Trials are assumed to proceed by a strict observance of due process. A serious objection to the truth commission endeavor is its inability to operate according to the canons of that process. The chapter of this book that most fully addresses that issue is Sanford Levinson's. He cites Chief Justice Earl Warren's majority opinion in Hannah v. Larche (1957), which approved the less than full due process procedures of the U.S. Civil Rights Commission (despite the dissents of Justices William O. Douglas and Hugo Black, two fierce civil libertarians), and supported the flexible quality of due process. This resembles the position advanced by South African Constitutional Court Justices Richard Goldstone and Albie Sachs at a conference in 1998 in South Africa. They both agreed with Levinson that truth commissions need not operate like trial courts since the objectives of the one differ from the other. Trials might deprive individuals of life, liberty, or property; truth commissions seek to piece together the fabric of the past, and thus can operate best--most effectively--with fairness but without the strict requirements of due process. Truth commissions could accept hearsay, even if they evaluated it critically. Courts could not accept it at all.

Levinson also suggests that the granting of amnesties by truth commissions may be considered a special kind of plea bargain. It absolves a perpetrator of legal liability for terrible acts if he or she spells out fully and accurately the extent of the abuse. By waiving their right to a trial, plea bargainers waive their protection against unfounded accusations, which is what the lack of due process does in a truth commission proceeding. They also forfeit their right to counsel, but in that instance as well as one regarding unfounded allegations, the commissioners themselves can attempt effectively to act to protect the accused as well as the victims. (The Chilean and Sri Lankan commissions refused to name names.)

The use of plea bargaining was extended in the twentieth century in part because of numerical burdens on the judicial process. Hence, if the number of persons potentially prosecutable is too high, a commission method of examination is wise. So is a method that gains the most information (the most truth) with the fewest impediments (but still has safeguards). That is the argument that Levinson presents; it was widely discussed by an array of lawyers and jurists at the 1998 meeting.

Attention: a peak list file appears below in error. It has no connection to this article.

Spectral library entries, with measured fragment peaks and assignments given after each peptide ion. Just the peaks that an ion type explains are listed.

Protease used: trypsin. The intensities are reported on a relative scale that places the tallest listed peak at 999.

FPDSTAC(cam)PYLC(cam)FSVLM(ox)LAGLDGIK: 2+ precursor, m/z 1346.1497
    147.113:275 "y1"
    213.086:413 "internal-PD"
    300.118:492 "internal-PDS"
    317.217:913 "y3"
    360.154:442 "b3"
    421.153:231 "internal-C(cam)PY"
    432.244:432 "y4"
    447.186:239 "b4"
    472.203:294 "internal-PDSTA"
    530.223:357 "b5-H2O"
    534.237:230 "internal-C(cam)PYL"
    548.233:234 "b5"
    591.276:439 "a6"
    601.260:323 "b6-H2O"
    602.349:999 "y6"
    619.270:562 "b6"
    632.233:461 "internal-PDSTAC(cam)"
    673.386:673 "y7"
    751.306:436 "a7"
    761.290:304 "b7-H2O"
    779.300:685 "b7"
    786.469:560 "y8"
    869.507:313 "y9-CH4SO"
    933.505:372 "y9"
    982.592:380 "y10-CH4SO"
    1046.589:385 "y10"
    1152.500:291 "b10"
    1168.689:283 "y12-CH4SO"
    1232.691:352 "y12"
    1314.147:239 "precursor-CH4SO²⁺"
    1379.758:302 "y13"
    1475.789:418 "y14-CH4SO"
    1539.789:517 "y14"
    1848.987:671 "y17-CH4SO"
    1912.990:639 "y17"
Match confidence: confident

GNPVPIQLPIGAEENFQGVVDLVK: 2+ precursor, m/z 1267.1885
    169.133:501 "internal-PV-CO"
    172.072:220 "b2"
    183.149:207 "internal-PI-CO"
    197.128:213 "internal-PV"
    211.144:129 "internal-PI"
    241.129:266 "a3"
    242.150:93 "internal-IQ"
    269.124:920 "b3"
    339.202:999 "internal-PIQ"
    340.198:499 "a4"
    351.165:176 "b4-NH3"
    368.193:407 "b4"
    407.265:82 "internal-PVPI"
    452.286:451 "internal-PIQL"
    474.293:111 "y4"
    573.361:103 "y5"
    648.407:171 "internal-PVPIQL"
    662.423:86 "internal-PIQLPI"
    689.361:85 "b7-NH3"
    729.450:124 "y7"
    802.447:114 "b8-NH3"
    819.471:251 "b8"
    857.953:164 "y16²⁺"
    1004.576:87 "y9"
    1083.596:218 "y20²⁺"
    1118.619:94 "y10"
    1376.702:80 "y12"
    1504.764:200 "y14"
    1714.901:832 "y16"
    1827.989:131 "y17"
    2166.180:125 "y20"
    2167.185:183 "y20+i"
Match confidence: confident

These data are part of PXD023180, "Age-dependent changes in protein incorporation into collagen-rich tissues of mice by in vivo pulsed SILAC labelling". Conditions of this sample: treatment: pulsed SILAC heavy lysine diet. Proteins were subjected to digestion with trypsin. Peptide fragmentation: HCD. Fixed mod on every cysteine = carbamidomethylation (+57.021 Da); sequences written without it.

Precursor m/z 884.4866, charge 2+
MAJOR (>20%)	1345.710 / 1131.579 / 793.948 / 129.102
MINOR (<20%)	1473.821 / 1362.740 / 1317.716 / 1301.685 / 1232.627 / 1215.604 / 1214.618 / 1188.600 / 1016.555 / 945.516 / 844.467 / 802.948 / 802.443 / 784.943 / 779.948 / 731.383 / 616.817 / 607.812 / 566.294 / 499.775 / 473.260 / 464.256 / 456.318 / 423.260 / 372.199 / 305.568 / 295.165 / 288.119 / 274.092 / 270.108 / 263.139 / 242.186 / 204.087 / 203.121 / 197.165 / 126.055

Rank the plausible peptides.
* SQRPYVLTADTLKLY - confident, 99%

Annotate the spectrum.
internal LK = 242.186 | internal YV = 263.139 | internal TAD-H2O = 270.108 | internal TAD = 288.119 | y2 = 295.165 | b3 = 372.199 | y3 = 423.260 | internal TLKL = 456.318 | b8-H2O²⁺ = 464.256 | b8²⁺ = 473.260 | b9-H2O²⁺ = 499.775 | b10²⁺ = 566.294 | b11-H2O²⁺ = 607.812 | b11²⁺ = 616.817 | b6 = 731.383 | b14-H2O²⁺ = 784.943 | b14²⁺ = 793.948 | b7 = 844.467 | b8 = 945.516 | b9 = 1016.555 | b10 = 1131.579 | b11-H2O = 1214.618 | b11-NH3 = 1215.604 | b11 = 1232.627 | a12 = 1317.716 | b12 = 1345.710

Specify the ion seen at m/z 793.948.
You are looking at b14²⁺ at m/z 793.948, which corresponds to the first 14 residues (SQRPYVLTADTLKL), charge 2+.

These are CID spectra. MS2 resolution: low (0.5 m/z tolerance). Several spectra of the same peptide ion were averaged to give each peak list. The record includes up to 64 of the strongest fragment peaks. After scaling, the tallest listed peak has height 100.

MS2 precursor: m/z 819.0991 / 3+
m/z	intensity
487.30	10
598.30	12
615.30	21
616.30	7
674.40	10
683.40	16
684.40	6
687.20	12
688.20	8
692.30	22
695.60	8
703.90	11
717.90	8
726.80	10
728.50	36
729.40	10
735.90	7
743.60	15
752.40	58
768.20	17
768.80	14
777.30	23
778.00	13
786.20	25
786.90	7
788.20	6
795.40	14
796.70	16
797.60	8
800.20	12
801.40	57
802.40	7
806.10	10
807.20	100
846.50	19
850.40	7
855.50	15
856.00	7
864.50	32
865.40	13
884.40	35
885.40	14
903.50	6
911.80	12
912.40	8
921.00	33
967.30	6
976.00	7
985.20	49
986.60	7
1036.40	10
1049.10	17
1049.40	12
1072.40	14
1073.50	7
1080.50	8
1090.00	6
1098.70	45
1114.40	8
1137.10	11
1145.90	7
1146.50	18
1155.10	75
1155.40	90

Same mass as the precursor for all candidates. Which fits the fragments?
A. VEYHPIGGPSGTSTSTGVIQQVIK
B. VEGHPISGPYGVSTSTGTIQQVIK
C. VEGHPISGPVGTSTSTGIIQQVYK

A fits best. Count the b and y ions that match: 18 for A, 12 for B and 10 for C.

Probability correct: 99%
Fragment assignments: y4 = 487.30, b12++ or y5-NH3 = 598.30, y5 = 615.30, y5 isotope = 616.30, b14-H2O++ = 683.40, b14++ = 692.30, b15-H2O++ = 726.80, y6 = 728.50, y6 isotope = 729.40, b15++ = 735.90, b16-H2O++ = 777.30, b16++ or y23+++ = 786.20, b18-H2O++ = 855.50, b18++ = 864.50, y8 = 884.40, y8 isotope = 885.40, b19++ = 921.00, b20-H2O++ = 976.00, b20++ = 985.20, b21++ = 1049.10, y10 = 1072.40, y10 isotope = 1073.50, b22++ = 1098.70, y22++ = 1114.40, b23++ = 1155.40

There is also the question of trauma as a consequence of a truth commission endeavor. After a detailed assessment of how deep and enduring trauma affects individuals in situations like apartheid, and how psychologists of such trauma believe that sufferers can best recover their lives and senses of self, Minow suggests, in chapter XII, that whereas courtrooms carry memories of repression, hearings before the Human Rights Committee of the TRC did not. They created an atmosphere of trust and safety. The absence of adversariality also assisted. So did the TRC's public ability to acknowledge a victim's pain. (Where the TRC failed, many agree, was in its inability to provide sufficient counseling; the need to help victims overwhelmed all the resources available to the TRC.) The TRC proceedings would have failed to provide restorative justice if they had not been seen to be fair, compassionate, and farranging.

Minow believes that truth contributes more to reconciliation than does justice. Similarly, she favors final reports that lay out detailed narratives based on the cumulative testimony of perpetrators and victims alike, not a verdict. Commissions can express the complexity of events; tribunals cannot. This process can restore justice through accountability and societal repair, not retribution.

Reports produced by truth commissions follow a process that is less like those of working historians than are criminal trials. Charles Maier, in his chapter, affirms historians' interest in affixing responsibility, which is also the aim of most trials. Truth commissions are less able than either historians or jurists to reach an aggregate judgment about the context of societal responsibility, concentrating as they do on disclosure and contrition. Historians give protagonists their due by exploring their possible choices. Doing justice and doing history, Maier says, are akin because they produce a narrative that is both synthetic and open to conflicting testimony. The narrative is also meant to be coherent, one that interprets, explains, and records. Trials and historians focus on causality, and build a case based on a chain of verifiable events. Judges and historians, at their best, display jurisprudential wisdom.

Truth commissions can also collect materials for a narrative. They may help render what Maier calls weak retributive justice. It may be emancipatory, but a truth commission inevitably produces less than history. Historians, he predicts, will use truth commission revelations of coercion and abuses of power, but will integrate such truth commission findings into a wholly different framework. Historians evaluate issues of complicity and a chain of events that extends both temporally and morally beyond that usually considered by truth commissions. History is rendering justice to the nuanced complexities of different assumptions and divergent views of a chain of events, and all within a single, unified narrative that is much more than a compromise. In that sense, historians have an obligation to render judgment, not to reintegrate a society or attempt to heal victims. It might be harder to satisfy historians than it is victims and kin who want to know what happened, or who did what to whom. Historians want much more.